Unsurprisingly, the people who will be affected by this the most are poor people trying to get an education. Kill the grant program that helps many low-income students attend college without taking on tens of thousands in debt. Kill the small schools which serve thousands of low-income students. Then blame these same people for not pulling themselves up by their bootstraps, getting college educations, and being able to compete in a job market where increasingly, jobs that are available to people without a college education are sent overseas or are given to undocumented persons who can be exploited to work at much lower wages. Way to create a permanent underclass!
The “hanging’s too good for them” brigade should read an eye-opening piece from last Friday’s Washington Post, co-written by Newt Gingrich, the former Republican speaker of the House of Representatives, and Pat Nolan, former Republican leader of the California State Assembly. They pointed out that the U.S. currently spends US$68-billion on corrections — 300% more than 25 years ago — and the prison population is growing at 13 times faster than the general population.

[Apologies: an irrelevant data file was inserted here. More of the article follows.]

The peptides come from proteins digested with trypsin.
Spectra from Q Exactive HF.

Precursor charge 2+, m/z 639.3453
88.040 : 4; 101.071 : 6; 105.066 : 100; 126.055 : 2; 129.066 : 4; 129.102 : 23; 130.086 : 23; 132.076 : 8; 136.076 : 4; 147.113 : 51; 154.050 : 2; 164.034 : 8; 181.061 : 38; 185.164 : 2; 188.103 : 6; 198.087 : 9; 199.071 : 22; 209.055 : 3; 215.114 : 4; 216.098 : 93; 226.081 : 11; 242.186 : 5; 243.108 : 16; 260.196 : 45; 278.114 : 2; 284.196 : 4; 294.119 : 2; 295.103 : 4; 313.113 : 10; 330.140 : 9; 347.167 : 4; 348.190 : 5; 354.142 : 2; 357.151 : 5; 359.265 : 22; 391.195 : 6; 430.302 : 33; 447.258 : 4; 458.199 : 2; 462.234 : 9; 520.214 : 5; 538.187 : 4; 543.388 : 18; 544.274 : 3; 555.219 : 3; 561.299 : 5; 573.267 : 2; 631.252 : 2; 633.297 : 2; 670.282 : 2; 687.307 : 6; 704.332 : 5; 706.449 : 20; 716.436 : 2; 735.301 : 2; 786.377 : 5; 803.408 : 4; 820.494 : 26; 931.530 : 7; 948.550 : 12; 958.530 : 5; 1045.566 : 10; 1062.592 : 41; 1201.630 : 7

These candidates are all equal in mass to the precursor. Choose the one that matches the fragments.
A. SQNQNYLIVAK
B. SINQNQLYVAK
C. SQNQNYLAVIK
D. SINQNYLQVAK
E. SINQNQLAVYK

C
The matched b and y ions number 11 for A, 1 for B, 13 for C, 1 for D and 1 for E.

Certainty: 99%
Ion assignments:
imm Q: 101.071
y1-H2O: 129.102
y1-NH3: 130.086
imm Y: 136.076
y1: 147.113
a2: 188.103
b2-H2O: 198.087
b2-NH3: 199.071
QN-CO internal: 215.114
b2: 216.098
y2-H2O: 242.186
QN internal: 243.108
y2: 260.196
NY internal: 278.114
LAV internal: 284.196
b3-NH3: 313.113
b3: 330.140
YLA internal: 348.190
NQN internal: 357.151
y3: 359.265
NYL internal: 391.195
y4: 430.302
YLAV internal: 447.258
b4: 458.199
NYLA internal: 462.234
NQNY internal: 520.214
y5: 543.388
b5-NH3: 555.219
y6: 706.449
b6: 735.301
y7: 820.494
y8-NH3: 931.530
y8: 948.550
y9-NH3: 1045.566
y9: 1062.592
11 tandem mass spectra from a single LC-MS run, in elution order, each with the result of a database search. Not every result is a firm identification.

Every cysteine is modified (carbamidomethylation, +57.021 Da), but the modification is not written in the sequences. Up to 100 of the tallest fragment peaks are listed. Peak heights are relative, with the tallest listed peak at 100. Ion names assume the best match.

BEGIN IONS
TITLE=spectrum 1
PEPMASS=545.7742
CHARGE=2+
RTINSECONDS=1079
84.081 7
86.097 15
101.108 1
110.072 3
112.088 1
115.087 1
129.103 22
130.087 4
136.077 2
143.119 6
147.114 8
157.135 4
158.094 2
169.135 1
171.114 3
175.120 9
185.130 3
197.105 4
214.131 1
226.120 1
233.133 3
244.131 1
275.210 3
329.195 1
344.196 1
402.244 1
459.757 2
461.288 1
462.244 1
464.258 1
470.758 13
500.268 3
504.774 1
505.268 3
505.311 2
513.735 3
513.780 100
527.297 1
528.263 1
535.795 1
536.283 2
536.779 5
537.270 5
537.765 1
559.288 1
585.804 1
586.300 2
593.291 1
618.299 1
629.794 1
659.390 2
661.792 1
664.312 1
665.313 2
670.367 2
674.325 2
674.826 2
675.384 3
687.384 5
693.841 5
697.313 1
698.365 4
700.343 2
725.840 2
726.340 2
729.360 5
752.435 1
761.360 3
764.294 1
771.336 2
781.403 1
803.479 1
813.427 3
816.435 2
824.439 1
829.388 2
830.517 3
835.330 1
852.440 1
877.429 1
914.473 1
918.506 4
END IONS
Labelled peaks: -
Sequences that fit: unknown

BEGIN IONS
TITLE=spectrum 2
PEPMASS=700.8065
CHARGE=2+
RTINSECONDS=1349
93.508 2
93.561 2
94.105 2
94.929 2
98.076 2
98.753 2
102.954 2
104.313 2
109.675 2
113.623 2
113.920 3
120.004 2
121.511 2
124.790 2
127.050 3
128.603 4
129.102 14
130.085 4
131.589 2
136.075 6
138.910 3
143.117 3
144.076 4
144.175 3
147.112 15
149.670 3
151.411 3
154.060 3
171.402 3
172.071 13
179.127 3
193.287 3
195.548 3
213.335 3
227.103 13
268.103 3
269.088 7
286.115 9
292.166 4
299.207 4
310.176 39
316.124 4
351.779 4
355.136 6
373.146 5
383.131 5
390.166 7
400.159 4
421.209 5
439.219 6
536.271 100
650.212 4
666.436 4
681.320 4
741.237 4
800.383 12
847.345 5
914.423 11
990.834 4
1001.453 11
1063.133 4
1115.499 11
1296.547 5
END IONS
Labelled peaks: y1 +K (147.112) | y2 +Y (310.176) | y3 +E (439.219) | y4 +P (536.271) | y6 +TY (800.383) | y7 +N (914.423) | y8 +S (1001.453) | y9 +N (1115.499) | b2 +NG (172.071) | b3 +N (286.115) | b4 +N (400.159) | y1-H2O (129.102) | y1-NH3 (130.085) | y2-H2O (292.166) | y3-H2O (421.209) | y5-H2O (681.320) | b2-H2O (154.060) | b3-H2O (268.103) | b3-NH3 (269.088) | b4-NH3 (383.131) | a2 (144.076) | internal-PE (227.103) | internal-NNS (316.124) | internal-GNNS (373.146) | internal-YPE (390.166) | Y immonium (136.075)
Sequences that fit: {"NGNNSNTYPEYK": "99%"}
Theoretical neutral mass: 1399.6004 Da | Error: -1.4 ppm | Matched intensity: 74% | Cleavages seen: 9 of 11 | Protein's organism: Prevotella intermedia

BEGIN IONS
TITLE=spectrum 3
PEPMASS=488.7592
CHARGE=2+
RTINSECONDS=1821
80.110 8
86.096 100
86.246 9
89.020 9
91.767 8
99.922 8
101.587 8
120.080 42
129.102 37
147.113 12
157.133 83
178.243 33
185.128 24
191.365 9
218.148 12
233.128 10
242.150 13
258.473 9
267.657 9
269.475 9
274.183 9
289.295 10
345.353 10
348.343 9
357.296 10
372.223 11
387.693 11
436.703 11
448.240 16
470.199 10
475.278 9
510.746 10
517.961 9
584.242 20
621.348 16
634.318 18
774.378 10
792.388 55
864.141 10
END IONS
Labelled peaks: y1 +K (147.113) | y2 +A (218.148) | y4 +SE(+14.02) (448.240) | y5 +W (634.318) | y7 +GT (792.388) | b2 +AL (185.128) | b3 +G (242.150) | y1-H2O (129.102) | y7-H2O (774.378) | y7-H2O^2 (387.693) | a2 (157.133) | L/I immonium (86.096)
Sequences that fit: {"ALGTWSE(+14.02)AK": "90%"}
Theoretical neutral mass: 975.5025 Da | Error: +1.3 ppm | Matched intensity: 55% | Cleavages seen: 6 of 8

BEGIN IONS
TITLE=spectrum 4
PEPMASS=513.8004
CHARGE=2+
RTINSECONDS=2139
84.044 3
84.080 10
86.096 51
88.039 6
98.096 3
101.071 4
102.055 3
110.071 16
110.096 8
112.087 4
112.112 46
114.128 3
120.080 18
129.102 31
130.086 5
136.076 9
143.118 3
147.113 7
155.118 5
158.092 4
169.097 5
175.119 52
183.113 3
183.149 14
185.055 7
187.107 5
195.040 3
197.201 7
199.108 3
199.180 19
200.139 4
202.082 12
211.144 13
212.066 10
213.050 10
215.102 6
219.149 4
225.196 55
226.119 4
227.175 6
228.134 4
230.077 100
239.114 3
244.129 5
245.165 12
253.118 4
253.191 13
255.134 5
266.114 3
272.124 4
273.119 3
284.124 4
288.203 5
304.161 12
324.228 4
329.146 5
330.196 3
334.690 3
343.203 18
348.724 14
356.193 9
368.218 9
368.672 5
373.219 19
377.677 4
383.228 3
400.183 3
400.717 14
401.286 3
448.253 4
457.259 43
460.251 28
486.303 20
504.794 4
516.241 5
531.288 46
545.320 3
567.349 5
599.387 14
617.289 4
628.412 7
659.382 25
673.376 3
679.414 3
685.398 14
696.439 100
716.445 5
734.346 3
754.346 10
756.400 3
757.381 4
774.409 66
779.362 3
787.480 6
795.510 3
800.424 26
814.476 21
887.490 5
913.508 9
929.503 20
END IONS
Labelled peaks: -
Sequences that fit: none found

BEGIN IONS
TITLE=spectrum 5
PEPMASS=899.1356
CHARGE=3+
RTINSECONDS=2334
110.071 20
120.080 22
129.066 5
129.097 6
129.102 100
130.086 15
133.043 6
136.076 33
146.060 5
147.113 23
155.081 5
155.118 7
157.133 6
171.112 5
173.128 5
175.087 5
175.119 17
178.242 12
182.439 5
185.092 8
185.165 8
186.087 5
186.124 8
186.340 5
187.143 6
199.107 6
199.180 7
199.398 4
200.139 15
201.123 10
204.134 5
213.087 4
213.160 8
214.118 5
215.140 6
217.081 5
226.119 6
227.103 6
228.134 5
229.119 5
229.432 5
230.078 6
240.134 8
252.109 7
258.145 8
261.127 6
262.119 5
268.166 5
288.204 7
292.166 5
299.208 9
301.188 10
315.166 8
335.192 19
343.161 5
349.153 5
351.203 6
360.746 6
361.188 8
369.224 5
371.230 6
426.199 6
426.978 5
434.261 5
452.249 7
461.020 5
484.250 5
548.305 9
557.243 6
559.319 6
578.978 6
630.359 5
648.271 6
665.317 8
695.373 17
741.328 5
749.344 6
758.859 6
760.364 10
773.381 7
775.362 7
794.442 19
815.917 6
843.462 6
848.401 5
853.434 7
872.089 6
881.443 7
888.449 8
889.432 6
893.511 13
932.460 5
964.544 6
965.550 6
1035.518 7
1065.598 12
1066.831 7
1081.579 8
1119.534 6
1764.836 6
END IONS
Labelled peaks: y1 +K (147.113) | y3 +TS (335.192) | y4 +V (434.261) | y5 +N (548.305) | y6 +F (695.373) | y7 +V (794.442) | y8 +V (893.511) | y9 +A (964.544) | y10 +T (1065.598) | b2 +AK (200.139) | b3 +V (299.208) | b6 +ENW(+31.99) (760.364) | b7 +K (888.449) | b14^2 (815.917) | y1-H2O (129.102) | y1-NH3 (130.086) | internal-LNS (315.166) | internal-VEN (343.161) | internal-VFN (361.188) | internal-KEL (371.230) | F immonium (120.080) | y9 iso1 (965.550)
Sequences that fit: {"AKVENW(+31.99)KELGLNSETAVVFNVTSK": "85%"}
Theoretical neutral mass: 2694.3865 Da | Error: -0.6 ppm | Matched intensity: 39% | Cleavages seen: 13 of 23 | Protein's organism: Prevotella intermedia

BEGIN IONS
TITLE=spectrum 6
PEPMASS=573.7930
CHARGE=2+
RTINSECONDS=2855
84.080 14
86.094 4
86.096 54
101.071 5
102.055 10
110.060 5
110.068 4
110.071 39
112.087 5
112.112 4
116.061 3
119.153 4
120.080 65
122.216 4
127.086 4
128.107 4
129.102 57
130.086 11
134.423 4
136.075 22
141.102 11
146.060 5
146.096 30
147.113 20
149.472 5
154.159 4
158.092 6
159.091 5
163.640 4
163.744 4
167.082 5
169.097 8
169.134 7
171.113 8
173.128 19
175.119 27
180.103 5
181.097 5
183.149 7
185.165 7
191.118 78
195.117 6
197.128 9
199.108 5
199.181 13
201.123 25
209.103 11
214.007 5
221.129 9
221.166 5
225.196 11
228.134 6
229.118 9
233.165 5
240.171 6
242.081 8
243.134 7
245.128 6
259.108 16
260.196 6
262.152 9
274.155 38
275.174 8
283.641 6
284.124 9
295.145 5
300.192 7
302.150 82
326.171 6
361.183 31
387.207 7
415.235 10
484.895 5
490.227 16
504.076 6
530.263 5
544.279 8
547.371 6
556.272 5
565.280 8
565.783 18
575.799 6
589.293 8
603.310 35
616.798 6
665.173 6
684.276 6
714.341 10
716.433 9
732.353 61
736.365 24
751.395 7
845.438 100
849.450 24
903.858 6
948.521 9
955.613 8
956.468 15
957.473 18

“Our prisons might be worth the current cost if the recidivism rate were not so high but, according to the Bureau of Justice Statistics, half of the prisoners released this year are expected to be back in prison within three years. If your prison policies are failing half the time, and we know there are more humane, effective alternatives, it is time to fundamentally rethink how we treat and rehabilitate our prisoners,” they concluded.
Even Mr. Toews wouldn’t accuse Texas of being soft on crime, yet the Lone Star State has instituted reforms that have strengthened its probation system, reduced its prison population and freed up money to be redirected into community treatment for the mentally ill and low-level drug addicts. Since the reforms were launched in 2004, the crime rate has dropped 10% to its lowest level since 1973.
The Conservative tough on crime drive may be good politics but it’s tough on taxpayers and bad policy.
At a time when every department in government is experiencing budget cuts, Canada should not be embarking on an expensive prison-building program. Rather it should be following U.S. states like South Carolina, which is reserving costly prison spaces for violent criminals and dealing with lower level offenders in more imaginative ways.